Take Looney Tunes B-Ball for instance.  This could have been the Mario Kart of basketball games.  What we have instead is a dull, drab, street b-ball game with Looney Tunes characters pasted in.  I could have just glued their heads to paddle-pop sticks and it would have been more enjoyable.  Nay, this could have been better than Mario Kart and NBA Jam.  We expect madness from Bugs and Daffy, and we sure as hell expect more than stiff pie-throwing animations.  Slapstick humour is more contextual in a Looney Tunes game than it will ever be in Mario or the NBA – neither of them are funny in their own right – they were merely placed in humorous situations.  Conversely, here I find America’s funniest cartoon characters placed in a decidedly unfunny situation.  You have to collect gems to purchase powerups during play of the ball fer cryin’ out loud (and that’s before you can even use them)!  Why not just cut out the middle men and have them collect the powerups direct instead?  And why not eliminate the need for another button press, and have the powerups kick in immediately upon pickup?  It makes sense in a stupid NBA Jam kinda way.  Not today. Not today.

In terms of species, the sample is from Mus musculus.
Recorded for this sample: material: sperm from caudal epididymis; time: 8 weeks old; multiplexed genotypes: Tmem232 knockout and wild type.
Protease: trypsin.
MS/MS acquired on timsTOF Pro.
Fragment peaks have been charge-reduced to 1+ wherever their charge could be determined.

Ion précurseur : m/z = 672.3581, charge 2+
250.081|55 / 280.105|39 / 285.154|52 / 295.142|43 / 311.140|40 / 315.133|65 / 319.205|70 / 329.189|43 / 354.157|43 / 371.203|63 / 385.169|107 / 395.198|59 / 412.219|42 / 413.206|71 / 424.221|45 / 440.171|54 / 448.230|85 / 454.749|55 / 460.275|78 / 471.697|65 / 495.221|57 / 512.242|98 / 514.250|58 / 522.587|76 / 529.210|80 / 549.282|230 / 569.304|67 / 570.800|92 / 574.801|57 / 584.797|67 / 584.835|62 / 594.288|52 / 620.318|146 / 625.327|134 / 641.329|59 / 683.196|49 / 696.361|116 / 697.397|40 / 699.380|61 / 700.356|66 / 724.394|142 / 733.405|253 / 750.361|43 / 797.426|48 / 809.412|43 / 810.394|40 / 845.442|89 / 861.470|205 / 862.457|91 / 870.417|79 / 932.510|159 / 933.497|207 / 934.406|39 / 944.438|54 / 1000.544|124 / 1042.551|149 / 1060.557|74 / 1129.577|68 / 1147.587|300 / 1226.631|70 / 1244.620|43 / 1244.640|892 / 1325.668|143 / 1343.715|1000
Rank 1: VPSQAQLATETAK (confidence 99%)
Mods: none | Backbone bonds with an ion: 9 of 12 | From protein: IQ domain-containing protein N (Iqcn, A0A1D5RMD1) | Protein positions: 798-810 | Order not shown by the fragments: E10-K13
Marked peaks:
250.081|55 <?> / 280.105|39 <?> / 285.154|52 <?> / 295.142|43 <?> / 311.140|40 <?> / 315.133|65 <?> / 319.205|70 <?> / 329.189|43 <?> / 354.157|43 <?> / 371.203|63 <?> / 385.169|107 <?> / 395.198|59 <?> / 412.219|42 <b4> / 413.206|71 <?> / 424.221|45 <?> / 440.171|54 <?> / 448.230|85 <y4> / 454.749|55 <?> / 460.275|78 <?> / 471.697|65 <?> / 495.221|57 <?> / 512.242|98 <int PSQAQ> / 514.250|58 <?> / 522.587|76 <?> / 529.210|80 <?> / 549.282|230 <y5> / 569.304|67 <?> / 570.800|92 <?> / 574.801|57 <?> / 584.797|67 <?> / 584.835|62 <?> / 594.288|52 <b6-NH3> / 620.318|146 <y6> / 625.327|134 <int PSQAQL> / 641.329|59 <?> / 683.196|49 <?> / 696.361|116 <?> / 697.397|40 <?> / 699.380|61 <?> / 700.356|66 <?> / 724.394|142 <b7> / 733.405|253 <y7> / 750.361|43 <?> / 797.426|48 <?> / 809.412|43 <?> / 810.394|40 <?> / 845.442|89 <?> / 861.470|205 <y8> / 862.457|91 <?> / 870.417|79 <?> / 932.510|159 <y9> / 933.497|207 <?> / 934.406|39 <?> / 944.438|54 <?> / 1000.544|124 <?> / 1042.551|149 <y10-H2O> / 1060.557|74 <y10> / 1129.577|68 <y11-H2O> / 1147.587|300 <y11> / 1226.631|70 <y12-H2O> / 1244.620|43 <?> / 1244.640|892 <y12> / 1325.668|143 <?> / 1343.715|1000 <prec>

Do you think maybe you could have spared a comedy writer and an animator or two to help out with the game?  What’s that, they were all busy working on Space Jam?  Wait a minute, SPACE JAM? Isn’t that that movie where the LOONEY TUNES play BASKETBALL in OUTER SPACE?! What did you do, tell the guys at Scultpured Software that you were *maybe* thinking of doing a Looney Tunes cartoon where they play basketball?  You didn’t even tell them about Space Jamdid you? Did you ever consider that maybe you could have developed the game in tandem with the film, take a little more time to make the game actually good; add in a few more characters like, I don’t know, Foghorn Leghorn, Tweetie Pie, Speedy Gonzales, Pepe Le Pew, Road Runner, Porky Pig, MICHAEL JORDAN AND BILL MURRAY?  Was da scwipt to Space Jam weally so sacwed dat you couldn’t share da wuv wid da iddy-biddy game makers?

The same team ended up doing the Space Jam movie tie-in anyway!  Instead of rushing two mediocre games out the door, you could have commissioned the New Greatest Basketball Game on the Planet.  But you didn’t.  You were happy to pump out just another piece of merchandise.  And here we are, years later, not giving a damn about your characters or anything they appear in.

There’s a reason the world waits with bated breath for Epic Mickey and not Epic Bugs:


You missed the boat, Bugs.  You could have been ahead of the curve, but you got sloppy.  Now all we have to remember you by is a collection of crappy videogames.

"That's all Folks!"
"That's all Folks!"